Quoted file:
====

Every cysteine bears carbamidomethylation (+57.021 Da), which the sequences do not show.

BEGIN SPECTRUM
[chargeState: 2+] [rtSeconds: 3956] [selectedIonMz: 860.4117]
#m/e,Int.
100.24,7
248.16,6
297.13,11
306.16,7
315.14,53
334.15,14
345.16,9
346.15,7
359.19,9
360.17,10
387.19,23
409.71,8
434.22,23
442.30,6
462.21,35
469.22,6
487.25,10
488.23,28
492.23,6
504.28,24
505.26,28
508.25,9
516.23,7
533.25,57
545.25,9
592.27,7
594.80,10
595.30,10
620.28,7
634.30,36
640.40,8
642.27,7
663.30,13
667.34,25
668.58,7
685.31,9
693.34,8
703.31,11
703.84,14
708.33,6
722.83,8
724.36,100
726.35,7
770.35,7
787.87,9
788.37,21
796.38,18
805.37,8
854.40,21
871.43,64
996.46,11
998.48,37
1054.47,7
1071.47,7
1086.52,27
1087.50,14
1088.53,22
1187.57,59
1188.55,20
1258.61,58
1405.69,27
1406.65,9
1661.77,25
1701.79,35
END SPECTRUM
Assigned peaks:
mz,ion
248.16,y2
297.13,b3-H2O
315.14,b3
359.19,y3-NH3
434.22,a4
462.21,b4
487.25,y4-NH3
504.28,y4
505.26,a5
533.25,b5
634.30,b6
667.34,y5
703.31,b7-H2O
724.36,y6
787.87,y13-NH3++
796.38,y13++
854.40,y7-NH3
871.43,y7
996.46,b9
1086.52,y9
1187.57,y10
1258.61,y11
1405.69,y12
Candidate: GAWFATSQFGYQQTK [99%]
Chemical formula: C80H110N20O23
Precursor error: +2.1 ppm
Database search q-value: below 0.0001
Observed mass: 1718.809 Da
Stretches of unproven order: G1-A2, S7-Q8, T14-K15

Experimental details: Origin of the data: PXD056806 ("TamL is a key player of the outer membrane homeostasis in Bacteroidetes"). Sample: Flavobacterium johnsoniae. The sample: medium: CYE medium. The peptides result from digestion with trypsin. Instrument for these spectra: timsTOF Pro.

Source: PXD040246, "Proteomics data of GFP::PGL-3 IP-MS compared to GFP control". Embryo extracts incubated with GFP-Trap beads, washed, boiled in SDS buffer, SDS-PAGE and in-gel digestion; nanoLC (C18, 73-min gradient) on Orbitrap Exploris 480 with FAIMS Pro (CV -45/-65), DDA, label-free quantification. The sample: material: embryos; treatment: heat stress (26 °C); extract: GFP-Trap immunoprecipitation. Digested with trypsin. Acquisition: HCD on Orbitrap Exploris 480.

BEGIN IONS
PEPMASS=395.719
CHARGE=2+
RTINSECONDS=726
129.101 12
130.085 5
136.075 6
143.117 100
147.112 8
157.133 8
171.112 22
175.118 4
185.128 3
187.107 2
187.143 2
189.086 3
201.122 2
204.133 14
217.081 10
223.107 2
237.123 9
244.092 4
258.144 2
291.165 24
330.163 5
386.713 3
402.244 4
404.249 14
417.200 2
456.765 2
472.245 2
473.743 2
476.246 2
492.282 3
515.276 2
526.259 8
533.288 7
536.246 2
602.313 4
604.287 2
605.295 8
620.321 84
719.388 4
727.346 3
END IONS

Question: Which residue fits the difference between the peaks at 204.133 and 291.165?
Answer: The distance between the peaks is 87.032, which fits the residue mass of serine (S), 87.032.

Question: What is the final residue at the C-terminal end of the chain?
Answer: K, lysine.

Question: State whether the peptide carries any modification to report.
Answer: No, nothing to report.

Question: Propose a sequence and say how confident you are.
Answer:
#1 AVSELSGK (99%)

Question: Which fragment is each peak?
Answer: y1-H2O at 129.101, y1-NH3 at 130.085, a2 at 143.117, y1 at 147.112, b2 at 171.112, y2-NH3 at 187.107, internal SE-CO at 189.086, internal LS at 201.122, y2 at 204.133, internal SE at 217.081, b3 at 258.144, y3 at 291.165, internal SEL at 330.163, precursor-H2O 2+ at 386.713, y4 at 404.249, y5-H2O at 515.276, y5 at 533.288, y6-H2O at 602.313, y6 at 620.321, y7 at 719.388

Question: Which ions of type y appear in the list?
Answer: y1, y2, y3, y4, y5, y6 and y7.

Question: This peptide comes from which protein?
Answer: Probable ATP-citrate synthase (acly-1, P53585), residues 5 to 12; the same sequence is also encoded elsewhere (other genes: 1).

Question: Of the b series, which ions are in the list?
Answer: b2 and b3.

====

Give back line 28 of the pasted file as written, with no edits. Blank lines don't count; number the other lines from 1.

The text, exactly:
533.25,57